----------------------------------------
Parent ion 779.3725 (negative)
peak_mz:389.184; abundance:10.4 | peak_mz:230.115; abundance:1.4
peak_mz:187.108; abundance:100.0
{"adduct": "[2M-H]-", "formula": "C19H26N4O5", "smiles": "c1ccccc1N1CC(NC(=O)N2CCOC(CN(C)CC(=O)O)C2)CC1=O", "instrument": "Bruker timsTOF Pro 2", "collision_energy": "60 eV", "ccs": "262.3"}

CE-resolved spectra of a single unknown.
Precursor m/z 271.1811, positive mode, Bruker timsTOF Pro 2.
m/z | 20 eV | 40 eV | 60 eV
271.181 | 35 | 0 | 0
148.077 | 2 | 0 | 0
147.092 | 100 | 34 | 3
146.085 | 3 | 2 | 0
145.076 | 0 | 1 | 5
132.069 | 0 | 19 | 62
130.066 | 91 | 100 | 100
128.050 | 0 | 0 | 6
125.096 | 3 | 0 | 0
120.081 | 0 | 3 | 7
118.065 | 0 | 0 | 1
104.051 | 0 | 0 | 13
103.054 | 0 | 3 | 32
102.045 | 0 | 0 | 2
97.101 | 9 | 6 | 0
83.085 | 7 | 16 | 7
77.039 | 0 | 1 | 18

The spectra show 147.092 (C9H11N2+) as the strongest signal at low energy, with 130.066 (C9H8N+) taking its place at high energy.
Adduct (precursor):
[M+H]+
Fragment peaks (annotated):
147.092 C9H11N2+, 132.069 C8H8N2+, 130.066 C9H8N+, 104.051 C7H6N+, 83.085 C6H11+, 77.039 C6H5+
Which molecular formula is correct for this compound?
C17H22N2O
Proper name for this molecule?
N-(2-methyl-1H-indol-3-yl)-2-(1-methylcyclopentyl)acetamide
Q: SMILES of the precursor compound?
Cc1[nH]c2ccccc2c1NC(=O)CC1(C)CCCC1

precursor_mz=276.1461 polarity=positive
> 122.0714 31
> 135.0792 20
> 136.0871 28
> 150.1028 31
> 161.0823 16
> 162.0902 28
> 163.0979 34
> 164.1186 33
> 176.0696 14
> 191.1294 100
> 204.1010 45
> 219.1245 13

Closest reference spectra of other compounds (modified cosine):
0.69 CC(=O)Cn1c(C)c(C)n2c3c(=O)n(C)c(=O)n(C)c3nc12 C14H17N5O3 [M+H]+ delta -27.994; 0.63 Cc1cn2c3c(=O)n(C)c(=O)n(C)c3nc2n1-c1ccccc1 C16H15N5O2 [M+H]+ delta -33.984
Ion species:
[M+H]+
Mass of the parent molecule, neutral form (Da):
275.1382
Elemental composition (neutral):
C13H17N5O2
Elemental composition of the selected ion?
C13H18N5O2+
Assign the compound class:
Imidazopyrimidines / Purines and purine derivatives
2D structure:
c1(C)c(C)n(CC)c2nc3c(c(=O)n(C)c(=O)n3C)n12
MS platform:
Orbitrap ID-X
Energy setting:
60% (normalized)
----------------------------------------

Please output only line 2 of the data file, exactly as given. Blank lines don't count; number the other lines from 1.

peak_mz:389.184; abundance:10.4 | peak_mz:230.115; abundance:1.4